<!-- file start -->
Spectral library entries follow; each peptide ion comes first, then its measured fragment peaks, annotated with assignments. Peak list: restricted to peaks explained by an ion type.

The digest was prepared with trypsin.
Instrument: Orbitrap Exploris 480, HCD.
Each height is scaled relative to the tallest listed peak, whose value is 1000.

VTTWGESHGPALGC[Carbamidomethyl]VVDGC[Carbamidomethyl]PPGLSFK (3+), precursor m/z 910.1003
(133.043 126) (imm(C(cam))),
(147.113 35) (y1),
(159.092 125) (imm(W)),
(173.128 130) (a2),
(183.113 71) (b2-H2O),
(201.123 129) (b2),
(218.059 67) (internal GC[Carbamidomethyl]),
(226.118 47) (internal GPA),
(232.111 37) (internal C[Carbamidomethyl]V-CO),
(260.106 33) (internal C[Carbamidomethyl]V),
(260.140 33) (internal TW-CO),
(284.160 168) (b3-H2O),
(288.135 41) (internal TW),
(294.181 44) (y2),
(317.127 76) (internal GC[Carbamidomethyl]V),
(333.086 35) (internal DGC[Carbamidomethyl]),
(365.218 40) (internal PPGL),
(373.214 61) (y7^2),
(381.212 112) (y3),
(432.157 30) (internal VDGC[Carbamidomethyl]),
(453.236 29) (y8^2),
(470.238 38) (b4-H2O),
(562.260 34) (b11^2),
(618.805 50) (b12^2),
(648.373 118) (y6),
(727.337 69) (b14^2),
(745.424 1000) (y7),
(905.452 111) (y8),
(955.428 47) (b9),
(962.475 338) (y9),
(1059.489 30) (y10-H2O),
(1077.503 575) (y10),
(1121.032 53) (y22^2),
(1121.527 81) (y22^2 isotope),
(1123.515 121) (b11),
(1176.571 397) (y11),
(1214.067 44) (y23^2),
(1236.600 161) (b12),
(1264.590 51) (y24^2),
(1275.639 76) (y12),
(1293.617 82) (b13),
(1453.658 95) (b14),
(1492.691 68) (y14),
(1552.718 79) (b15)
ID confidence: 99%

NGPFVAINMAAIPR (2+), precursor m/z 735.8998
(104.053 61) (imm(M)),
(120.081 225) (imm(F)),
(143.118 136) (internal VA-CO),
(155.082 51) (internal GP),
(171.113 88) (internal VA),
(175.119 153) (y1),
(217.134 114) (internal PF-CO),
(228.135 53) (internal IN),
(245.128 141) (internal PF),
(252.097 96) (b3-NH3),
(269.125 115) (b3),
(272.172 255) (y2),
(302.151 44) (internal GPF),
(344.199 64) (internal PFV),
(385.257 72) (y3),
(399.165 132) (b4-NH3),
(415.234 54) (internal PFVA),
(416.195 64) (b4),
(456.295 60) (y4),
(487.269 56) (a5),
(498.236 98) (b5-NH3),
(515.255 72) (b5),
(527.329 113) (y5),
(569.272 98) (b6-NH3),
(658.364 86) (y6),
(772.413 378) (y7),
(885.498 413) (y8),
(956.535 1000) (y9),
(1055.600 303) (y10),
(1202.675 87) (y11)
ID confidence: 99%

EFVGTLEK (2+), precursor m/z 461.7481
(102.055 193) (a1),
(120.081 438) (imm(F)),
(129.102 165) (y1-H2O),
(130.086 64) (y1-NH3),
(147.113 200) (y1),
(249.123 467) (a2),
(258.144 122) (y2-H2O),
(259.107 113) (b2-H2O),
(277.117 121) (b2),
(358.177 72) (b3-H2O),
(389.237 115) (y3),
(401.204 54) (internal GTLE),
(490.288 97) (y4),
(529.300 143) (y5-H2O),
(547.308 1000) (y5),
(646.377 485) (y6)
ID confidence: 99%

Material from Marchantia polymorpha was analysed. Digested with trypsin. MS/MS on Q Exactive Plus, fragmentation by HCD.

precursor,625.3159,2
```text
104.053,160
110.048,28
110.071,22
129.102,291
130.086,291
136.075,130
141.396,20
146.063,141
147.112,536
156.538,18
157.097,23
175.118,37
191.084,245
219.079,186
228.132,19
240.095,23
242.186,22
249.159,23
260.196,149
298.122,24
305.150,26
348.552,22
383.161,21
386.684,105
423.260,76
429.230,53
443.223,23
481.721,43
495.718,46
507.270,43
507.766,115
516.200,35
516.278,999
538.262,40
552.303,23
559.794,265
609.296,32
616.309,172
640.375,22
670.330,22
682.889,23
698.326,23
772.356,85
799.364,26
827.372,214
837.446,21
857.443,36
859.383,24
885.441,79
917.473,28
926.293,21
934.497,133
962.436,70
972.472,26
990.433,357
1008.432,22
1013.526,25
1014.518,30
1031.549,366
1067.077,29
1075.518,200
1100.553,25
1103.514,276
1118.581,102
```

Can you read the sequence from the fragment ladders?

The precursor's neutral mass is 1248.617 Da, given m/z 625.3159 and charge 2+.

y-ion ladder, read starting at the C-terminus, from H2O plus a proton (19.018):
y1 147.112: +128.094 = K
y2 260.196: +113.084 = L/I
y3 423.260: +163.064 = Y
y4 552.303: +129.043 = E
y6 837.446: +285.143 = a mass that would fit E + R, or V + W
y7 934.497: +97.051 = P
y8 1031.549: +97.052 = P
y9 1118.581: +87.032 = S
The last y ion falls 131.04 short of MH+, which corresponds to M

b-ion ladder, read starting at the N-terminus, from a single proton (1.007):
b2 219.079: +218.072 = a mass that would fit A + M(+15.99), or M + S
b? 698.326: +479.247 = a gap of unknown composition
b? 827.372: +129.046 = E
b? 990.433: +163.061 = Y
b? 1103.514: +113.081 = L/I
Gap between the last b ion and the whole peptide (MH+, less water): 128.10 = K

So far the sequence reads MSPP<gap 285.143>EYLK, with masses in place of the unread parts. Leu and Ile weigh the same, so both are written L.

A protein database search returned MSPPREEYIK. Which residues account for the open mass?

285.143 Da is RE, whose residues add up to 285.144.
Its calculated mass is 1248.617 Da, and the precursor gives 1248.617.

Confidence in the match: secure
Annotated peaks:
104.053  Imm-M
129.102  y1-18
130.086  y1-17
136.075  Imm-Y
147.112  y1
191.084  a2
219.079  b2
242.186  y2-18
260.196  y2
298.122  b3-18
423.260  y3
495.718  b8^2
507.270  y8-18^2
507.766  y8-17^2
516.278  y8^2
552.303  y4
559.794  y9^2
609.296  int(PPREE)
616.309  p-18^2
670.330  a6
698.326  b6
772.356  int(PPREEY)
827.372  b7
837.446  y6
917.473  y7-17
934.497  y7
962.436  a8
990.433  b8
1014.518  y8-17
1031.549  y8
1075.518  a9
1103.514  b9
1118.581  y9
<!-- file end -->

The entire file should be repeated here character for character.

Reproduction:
Spectral library entries follow; each peptide ion comes first, then its measured fragment peaks, annotated with assignments. Peak list: restricted to peaks explained by an ion type.

The digest was prepared with trypsin.
Instrument: Orbitrap Exploris 480, HCD.
Each height is scaled relative to the tallest listed peak, whose value is 1000.

VTTWGESHGPALGC[Carbamidomethyl]VVDGC[Carbamidomethyl]PPGLSFK (3+), precursor m/z 910.1003
(133.043 126) (imm(C(cam))),
(147.113 35) (y1),
(159.092 125) (imm(W)),
(173.128 130) (a2),
(183.113 71) (b2-H2O),
(201.123 129) (b2),
(218.059 67) (internal GC[Carbamidomethyl]),
(226.118 47) (internal GPA),
(232.111 37) (internal C[Carbamidomethyl]V-CO),
(260.106 33) (internal C[Carbamidomethyl]V),
(260.140 33) (internal TW-CO),
(284.160 168) (b3-H2O),
(288.135 41) (internal TW),
(294.181 44) (y2),
(317.127 76) (internal GC[Carbamidomethyl]V),
(333.086 35) (internal DGC[Carbamidomethyl]),
(365.218 40) (internal PPGL),
(373.214 61) (y7^2),
(381.212 112) (y3),
(432.157 30) (internal VDGC[Carbamidomethyl]),
(453.236 29) (y8^2),
(470.238 38) (b4-H2O),
(562.260 34) (b11^2),
(618.805 50) (b12^2),
(648.373 118) (y6),
(727.337 69) (b14^2),
(745.424 1000) (y7),
(905.452 111) (y8),
(955.428 47) (b9),
(962.475 338) (y9),
(1059.489 30) (y10-H2O),
(1077.503 575) (y10),
(1121.032 53) (y22^2),
(1121.527 81) (y22^2 isotope),
(1123.515 121) (b11),
(1176.571 397) (y11),
(1214.067 44) (y23^2),
(1236.600 161) (b12),
(1264.590 51) (y24^2),
(1275.639 76) (y12),
(1293.617 82) (b13),
(1453.658 95) (b14),
(1492.691 68) (y14),
(1552.718 79) (b15)
ID confidence: 99%

NGPFVAINMAAIPR (2+), precursor m/z 735.8998
(104.053 61) (imm(M)),
(120.081 225) (imm(F)),
(143.118 136) (internal VA-CO),
(155.082 51) (internal GP),
(171.113 88) (internal VA),
(175.119 153) (y1),
(217.134 114) (internal PF-CO),
(228.135 53) (internal IN),
(245.128 141) (internal PF),
(252.097 96) (b3-NH3),
(269.125 115) (b3),
(272.172 255) (y2),
(302.151 44) (internal GPF),
(344.199 64) (internal PFV),
(385.257 72) (y3),
(399.165 132) (b4-NH3),
(415.234 54) (internal PFVA),
(416.195 64) (b4),
(456.295 60) (y4),
(487.269 56) (a5),
(498.236 98) (b5-NH3),
(515.255 72) (b5),
(527.329 113) (y5),
(569.272 98) (b6-NH3),
(658.364 86) (y6),
(772.413 378) (y7),
(885.498 413) (y8),
(956.535 1000) (y9),
(1055.600 303) (y10),
(1202.675 87) (y11)
ID confidence: 99%

EFVGTLEK (2+), precursor m/z 461.7481
(102.055 193) (a1),
(120.081 438) (imm(F)),
(129.102 165) (y1-H2O),
(130.086 64) (y1-NH3),
(147.113 200) (y1),
(249.123 467) (a2),
(258.144 122) (y2-H2O),
(259.107 113) (b2-H2O),
(277.117 121) (b2),
(358.177 72) (b3-H2O),
(389.237 115) (y3),
(401.204 54) (internal GTLE),
(490.288 97) (y4),
(529.300 143) (y5-H2O),
(547.308 1000) (y5),
(646.377 485) (y6)
ID confidence: 99%

Material from Marchantia polymorpha was analysed. Digested with trypsin. MS/MS on Q Exactive Plus, fragmentation by HCD.

precursor,625.3159,2
```text
104.053,160
110.048,28
110.071,22
129.102,291
130.086,291
136.075,130
141.396,20
146.063,141
147.112,536
156.538,18
157.097,23
175.118,37
191.084,245
219.079,186
228.132,19
240.095,23
242.186,22
249.159,23
260.196,149
298.122,24
305.150,26
348.552,22
383.161,21
386.684,105
423.260,76
429.230,53
443.223,23
481.721,43
495.718,46
507.270,43
507.766,115
516.200,35
516.278,999
538.262,40
552.303,23
559.794,265
609.296,32
616.309,172
640.375,22
670.330,22
682.889,23
698.326,23
772.356,85
799.364,26
827.372,214
837.446,21
857.443,36
859.383,24
885.441,79
917.473,28
926.293,21
934.497,133
962.436,70
972.472,26
990.433,357
1008.432,22
1013.526,25
1014.518,30
1031.549,366
1067.077,29
1075.518,200
1100.553,25
1103.514,276
1118.581,102
```

Can you read the sequence from the fragment ladders?

The precursor's neutral mass is 1248.617 Da, given m/z 625.3159 and charge 2+.

y-ion ladder, read starting at the C-terminus, from H2O plus a proton (19.018):
y1 147.112: +128.094 = K
y2 260.196: +113.084 = L/I
y3 423.260: +163.064 = Y
y4 552.303: +129.043 = E
y6 837.446: +285.143 = a mass that would fit E + R, or V + W
y7 934.497: +97.051 = P
y8 1031.549: +97.052 = P
y9 1118.581: +87.032 = S
The last y ion falls 131.04 short of MH+, which corresponds to M

b-ion ladder, read starting at the N-terminus, from a single proton (1.007):
b2 219.079: +218.072 = a mass that would fit A + M(+15.99), or M + S
b? 698.326: +479.247 = a gap of unknown composition
b? 827.372: +129.046 = E
b? 990.433: +163.061 = Y
b? 1103.514: +113.081 = L/I
Gap between the last b ion and the whole peptide (MH+, less water): 128.10 = K

So far the sequence reads MSPP<gap 285.143>EYLK, with masses in place of the unread parts. Leu and Ile weigh the same, so both are written L.

A protein database search returned MSPPREEYIK. Which residues account for the open mass?

285.143 Da is RE, whose residues add up to 285.144.
Its calculated mass is 1248.617 Da, and the precursor gives 1248.617.

Confidence in the match: secure
Annotated peaks:
104.053  Imm-M
129.102  y1-18
130.086  y1-17
136.075  Imm-Y
147.112  y1
191.084  a2
219.079  b2
242.186  y2-18
260.196  y2
298.122  b3-18
423.260  y3
495.718  b8^2
507.270  y8-18^2
507.766  y8-17^2
516.278  y8^2
552.303  y4
559.794  y9^2
609.296  int(PPREE)
616.309  p-18^2
670.330  a6
698.326  b6
772.356  int(PPREEY)
827.372  b7
837.446  y6
917.473  y7-17
934.497  y7
962.436  a8
990.433  b8
1014.518  y8-17
1031.549  y8
1075.518  a9
1103.514  b9
1118.581  y9